Sunday, May 16, 2010

The Scale of the BP Gulf of Mexico Disaster

Spilled oil coagulating up to 1,300 metres below surface and as far as 20 miles away from sunk Deepwater Horizon rig.

Ocean scientists in the Gulf of Mexico have found giant plumes of oil coagulating at up to 1,300 metres below the surface, raising fears that the BP oil spill may be larger than had been thought and that it might create huge "dead zones".

Experts from the National Institute for Undersea Science and Technology have been traversing the area around the scene of the Deepwater Horizon, the oil rig that exploded and sank on 20 April.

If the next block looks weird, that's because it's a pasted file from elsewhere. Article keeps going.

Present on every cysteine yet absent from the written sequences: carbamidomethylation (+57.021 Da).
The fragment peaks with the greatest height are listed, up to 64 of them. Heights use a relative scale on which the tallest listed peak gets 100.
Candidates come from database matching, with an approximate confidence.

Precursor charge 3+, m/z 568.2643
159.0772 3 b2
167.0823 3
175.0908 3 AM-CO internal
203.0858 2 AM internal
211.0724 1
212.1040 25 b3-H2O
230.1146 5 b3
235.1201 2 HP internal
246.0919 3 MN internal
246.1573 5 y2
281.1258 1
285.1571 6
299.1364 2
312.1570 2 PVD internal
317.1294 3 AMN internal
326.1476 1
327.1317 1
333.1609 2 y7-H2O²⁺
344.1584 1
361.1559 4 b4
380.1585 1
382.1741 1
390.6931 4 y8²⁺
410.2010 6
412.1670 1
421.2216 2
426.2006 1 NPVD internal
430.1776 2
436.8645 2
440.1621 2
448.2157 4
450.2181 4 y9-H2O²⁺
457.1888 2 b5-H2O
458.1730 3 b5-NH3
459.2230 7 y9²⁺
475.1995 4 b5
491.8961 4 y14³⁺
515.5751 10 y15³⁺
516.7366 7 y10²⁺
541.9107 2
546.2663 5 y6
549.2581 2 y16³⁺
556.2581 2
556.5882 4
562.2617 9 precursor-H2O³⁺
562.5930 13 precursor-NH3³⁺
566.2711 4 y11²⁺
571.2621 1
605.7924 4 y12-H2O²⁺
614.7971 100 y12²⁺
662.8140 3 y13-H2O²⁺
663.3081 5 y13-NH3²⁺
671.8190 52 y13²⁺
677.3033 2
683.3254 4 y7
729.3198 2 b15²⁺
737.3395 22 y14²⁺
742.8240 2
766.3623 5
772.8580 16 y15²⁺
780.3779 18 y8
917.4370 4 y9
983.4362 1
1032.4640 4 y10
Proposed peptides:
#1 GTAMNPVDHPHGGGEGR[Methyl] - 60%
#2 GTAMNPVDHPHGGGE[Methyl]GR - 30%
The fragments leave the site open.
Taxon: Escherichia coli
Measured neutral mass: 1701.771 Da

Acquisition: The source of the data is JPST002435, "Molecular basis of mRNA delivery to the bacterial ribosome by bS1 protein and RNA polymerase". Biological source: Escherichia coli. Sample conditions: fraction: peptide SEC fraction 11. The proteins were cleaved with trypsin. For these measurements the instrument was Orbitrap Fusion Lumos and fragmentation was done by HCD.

Using the latest sampling techniques, they have identified plumes up to 20 miles away from the Deepwater Horizon well head that continues to spew oil into the water at a rate of at least 790,000 litres a day. The largest plume found so far was 90 metres thick, three miles wide and 10 miles long.

Samantha Joyce, marine science professor at the University of Georgia, who is working on the project, told the Guardian: "The plumes are abundant throughout the region. I would say they've become characteristic of this environment."

Snip More at the Guardian UK.

790,000 liters is more than 280,000 gallons and that is being dumped into the Gulf of Mexico every day.

Drill baby drill; spill baby spill.